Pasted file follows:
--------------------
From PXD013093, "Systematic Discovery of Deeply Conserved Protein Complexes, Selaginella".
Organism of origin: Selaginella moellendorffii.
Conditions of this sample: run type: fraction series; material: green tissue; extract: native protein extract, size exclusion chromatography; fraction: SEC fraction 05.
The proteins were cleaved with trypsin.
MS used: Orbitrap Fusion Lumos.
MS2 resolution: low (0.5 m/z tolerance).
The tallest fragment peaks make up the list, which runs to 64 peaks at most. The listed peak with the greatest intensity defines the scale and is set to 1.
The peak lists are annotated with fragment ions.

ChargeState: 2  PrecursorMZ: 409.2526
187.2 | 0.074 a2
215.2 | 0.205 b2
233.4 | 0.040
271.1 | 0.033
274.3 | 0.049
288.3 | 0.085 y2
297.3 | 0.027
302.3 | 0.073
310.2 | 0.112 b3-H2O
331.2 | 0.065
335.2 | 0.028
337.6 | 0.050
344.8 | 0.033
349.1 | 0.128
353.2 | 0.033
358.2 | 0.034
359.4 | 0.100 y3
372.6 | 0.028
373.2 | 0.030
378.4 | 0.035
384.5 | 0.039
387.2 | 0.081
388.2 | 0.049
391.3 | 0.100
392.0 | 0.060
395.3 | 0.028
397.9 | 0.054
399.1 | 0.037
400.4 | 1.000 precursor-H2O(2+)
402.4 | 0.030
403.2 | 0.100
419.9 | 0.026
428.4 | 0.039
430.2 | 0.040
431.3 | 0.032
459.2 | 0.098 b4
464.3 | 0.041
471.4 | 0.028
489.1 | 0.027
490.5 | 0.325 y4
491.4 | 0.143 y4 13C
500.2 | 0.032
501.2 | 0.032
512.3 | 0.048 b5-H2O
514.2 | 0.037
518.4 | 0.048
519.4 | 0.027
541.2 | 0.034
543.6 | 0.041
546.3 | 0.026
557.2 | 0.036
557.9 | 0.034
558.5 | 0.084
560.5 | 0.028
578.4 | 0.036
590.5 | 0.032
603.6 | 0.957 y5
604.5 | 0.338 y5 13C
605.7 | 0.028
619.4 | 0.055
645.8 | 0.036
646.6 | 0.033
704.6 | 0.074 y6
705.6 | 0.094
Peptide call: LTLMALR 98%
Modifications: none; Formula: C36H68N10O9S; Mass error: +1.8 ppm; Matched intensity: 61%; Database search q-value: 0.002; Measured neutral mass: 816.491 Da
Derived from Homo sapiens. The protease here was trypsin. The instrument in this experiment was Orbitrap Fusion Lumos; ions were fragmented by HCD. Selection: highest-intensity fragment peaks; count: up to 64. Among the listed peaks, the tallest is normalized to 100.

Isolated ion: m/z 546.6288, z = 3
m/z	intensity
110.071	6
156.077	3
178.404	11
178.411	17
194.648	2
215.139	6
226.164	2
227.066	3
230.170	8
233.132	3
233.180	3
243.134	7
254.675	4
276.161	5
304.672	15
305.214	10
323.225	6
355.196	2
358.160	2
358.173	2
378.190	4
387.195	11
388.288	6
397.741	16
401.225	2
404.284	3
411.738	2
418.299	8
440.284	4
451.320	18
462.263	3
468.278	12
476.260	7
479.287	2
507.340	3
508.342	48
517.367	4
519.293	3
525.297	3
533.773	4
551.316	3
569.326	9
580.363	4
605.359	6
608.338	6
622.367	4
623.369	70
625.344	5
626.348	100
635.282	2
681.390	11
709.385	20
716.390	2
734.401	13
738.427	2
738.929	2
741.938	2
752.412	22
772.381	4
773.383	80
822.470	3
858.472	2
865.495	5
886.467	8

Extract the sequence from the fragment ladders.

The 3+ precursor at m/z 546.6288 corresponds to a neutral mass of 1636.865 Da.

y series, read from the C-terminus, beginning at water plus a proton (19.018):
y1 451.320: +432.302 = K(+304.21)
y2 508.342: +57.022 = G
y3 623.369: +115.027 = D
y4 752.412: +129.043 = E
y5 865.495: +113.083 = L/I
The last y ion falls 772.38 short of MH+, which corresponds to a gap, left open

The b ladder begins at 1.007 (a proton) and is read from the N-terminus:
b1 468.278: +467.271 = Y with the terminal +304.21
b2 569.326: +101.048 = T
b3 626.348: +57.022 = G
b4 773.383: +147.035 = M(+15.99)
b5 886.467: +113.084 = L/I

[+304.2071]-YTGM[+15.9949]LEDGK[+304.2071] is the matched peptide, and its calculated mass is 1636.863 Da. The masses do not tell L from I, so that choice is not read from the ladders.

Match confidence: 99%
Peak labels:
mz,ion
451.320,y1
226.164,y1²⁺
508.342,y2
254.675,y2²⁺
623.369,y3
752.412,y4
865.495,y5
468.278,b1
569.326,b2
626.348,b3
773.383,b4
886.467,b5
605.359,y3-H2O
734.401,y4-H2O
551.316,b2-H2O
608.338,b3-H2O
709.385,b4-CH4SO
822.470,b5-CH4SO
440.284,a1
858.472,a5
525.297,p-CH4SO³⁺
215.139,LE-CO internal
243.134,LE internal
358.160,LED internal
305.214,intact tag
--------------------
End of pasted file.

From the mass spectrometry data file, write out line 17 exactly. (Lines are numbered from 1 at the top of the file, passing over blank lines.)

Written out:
302.3 | 0.073